2. You are a hater neil. You need to grow down a little. Taxes are meant to enhance lives and to give people something they could be proud of.

  3. Hey, everybody, it’s beloved punk rock icon John Doe! He uses hip modern lingo like “grow down,” because he’s cool like that!

    Taxes are definitely meant to enhance lives. If the people of Phoenix decide that having a brand-new Suns arena instead of an almost-new Suns arena is a priority for spending their money, that’s cool. But it doesn’t count if they do this because they’re told “your taxes won’t go up” when either their taxes absolutely will go up, or the other things taxes will buy them absolutely will go down, if money is instead used on an arena. Hence my explanation above.

  4. I have been to the Arena in Phoenix( it is a bit run down). The reality is unlike many places ( like Seattle), there is limited opposition to a New Suns/ Coyotes Arena, so I expect a strong YES vote. So that this building will get likely get built ( especially if the vote in Seattle is Pro Arena. Why? The threat of the Suns and ( or) Coyotes moving there). This will not be the only Sports Related Construction in the Area. ASU wants to replace the Wells Fargo Arena ( where the basketball team plays), and needs a Hockey Arena closer to ( or on Campus). The Diamondbacks are also looking for something New or really upgraded ( but that is down the line).

  5. Neil:

    You know I am not a hater, but I would like some clarity on your statement:

    “The buyer is effectively getting the building for free by paying off $300 million in remaining debt”

    Are you saying the buyer isn’t putting any skin (captial) into the game for the arena and/or just (has the luxury of) making small payments over time to pay off the debt.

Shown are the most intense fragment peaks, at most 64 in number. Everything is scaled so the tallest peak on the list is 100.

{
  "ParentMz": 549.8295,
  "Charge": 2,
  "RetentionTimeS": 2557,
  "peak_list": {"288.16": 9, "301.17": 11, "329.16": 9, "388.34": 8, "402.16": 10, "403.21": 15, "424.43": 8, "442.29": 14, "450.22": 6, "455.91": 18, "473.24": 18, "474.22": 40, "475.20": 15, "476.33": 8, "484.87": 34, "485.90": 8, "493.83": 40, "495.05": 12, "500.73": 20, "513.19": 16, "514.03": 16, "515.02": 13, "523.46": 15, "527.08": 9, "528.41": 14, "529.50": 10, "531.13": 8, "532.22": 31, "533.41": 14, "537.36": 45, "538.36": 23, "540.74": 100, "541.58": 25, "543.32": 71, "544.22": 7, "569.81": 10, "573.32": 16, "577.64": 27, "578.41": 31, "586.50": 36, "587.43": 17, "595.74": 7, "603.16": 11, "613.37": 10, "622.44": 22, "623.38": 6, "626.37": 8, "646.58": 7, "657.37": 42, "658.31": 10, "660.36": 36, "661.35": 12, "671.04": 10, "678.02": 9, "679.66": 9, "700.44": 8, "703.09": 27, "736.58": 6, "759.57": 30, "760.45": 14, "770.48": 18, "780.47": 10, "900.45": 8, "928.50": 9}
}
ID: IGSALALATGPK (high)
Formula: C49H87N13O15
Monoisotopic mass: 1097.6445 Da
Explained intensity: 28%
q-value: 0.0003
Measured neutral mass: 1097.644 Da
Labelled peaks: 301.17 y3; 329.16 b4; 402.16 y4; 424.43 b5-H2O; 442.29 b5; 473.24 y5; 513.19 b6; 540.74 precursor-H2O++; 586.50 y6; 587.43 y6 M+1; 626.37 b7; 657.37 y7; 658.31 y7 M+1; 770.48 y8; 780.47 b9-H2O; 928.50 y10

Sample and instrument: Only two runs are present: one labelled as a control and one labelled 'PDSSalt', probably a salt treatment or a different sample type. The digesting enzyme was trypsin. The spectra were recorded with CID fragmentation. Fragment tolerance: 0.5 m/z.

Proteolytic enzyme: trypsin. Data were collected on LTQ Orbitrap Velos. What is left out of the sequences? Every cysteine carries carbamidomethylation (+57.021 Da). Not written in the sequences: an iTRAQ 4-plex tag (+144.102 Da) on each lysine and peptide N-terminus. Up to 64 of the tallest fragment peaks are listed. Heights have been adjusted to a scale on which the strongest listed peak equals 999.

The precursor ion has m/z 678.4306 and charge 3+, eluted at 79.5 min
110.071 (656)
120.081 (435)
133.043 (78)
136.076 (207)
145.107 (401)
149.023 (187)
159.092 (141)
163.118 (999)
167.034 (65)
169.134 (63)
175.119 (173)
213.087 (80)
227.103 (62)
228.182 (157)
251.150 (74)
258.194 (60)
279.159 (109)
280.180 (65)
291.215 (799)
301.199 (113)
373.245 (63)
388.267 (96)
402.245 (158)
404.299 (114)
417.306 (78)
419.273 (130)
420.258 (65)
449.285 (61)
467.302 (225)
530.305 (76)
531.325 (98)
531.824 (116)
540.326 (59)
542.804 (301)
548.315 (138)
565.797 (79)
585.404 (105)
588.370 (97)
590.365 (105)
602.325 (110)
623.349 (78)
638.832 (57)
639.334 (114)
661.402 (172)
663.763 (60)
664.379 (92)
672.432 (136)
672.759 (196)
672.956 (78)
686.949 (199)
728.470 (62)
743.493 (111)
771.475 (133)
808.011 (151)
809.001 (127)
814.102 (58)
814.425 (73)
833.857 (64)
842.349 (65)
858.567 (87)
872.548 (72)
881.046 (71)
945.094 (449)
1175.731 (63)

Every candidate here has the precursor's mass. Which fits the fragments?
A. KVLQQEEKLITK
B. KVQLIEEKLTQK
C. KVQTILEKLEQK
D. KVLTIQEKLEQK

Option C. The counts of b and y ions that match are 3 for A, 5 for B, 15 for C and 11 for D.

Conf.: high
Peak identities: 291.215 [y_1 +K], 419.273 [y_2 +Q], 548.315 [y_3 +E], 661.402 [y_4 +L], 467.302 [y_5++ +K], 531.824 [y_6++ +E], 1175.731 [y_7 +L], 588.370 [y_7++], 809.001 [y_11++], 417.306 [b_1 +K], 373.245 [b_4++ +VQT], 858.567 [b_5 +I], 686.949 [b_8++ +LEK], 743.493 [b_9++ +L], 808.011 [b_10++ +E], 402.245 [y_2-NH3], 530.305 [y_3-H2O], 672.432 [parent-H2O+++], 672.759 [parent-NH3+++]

$300M isn’t diminimus to my pockeybook. But may be depending on how its structured for someone else’s.


  6. Sorry, would have been clearer of I’d said “after” paying off $300m in debt. Make sense now?

    The job of Field of Schemes copy editor is currently open. Must be willing to take payment in the form of civic pride.

  7. Awkwardly worded, but the point on the hotel isn’t that it is “free” or not, but that the city will sell the asset below cost in a manner that immediately transforms a money losing asset into potentially a money-producing asset. So the city will get all the downside and nearly none of the upside.

    The Republic article only makes a point that many others have made–municipal sponsorship or ownership of hotels and convention centers has a horrible track record around the United States–even in warm weather cities like Phoenix. Notice that this hotel supposedly “transformed” downtown by introducing empty hotel and meeting rooms. Not sure how that works. Stadiums supposedly do the same thing.

    Most people here say that arenas are fine to build and basketball and hockey are great sports to watch. The problem is in the dishonest or factually incorrect justification of arena building as a job producer/economic development program. It is a luxury item and should be discussed that way.

    (I can’t wait for this ASU hockey/basketball arena that will have Madison Square Garden size for 5,000 people crowds).

  8. Perhaps the city should do some real research like Calgary…

    Too bad our American politicians are bought and paid for by the rich sports owners.